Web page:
Publisher: Jonathan Ball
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Margie, you said in an interview that Daddy’s Girl is a prequel to your two other Dr Clare Hart novels, Like Clockwork and Blood Rose. It is my favourite of all your Clare Hart novels to date. Did you find it difficult to go back in fictional time to write about events preceding the other two novels? Did this happen by accident or did you plan to write the prequel even before you wrote the other two? Is it difficult to write in reverse, as it were?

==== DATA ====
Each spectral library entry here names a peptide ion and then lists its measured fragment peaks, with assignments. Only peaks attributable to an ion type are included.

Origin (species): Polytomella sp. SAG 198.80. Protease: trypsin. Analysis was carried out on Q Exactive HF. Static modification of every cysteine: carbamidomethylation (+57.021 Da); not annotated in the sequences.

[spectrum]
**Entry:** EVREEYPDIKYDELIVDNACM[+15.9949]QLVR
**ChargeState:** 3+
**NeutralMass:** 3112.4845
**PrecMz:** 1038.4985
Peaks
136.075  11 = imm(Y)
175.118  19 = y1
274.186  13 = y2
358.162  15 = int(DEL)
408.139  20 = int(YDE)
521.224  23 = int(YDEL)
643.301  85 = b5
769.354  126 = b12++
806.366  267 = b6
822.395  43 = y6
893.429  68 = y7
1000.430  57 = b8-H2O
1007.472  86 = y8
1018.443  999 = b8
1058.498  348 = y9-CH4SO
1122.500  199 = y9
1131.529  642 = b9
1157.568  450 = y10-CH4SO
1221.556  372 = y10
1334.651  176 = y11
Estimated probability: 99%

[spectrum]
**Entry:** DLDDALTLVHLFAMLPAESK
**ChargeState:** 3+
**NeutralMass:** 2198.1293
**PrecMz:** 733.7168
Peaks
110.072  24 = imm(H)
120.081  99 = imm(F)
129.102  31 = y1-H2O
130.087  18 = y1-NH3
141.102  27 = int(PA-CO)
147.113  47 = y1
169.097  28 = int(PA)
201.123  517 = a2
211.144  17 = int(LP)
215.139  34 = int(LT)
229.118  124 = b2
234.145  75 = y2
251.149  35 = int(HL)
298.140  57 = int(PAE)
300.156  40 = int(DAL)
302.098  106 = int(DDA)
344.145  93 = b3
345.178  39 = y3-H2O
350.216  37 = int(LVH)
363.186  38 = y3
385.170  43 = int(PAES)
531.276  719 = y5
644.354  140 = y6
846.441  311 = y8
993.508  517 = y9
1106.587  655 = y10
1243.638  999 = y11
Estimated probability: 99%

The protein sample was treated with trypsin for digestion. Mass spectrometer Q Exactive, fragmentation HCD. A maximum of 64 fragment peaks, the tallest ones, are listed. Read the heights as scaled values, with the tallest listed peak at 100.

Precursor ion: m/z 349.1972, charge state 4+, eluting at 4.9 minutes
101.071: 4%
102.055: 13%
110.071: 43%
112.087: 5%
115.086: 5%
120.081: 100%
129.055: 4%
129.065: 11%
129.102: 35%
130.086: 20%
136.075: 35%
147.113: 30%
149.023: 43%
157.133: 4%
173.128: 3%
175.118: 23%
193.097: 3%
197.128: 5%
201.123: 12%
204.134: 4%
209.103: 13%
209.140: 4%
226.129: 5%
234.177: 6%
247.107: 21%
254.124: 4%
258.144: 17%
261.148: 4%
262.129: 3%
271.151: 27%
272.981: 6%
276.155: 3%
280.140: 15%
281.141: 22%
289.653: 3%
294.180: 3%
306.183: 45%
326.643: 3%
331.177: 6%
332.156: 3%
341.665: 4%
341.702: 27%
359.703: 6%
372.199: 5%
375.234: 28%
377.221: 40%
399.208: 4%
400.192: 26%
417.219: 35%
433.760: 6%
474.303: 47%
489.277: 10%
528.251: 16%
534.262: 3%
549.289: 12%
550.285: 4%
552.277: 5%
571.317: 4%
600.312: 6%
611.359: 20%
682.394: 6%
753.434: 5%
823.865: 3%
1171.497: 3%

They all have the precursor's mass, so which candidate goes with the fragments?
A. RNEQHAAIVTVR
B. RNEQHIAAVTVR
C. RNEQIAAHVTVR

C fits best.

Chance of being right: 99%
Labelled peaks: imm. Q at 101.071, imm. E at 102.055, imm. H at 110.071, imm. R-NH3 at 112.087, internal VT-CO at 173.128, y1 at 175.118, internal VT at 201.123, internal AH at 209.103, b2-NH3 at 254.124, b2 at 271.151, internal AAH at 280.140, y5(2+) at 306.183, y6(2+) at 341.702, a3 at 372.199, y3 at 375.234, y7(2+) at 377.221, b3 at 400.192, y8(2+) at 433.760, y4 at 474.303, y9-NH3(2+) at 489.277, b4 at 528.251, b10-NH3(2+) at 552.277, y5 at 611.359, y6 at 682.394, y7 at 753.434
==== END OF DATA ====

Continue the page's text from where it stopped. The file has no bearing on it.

Daddy’s Girl is the prequel – but I had not planned it that way. With Like Clockwork I just held my breath and jumped into the deep end of the crime fiction pool. I had not realised, though, how central the relationship between Clare Hart and Captain Riedwaan Faizal was going to be to all the novels. Milan Kundera wrote that the rules of a relationship are set within the first 20 minutes of their meeting. I thought I needed to know what happened in those first 20 minutes between Clare and Riedwaan. The kernel of the back-story was there in Like Clockwork. So I went back to it. I loved writing Daddy’s Girl – harrowing as it is – because the time of the novel was so tight – 72 hours. It is hard to predict where a writing path will take one – so writing the prequel was just part of the path that I have set myself on. One always writes without a map, so Daddy’s Girl was a way of discovering the topography of my characters’ world.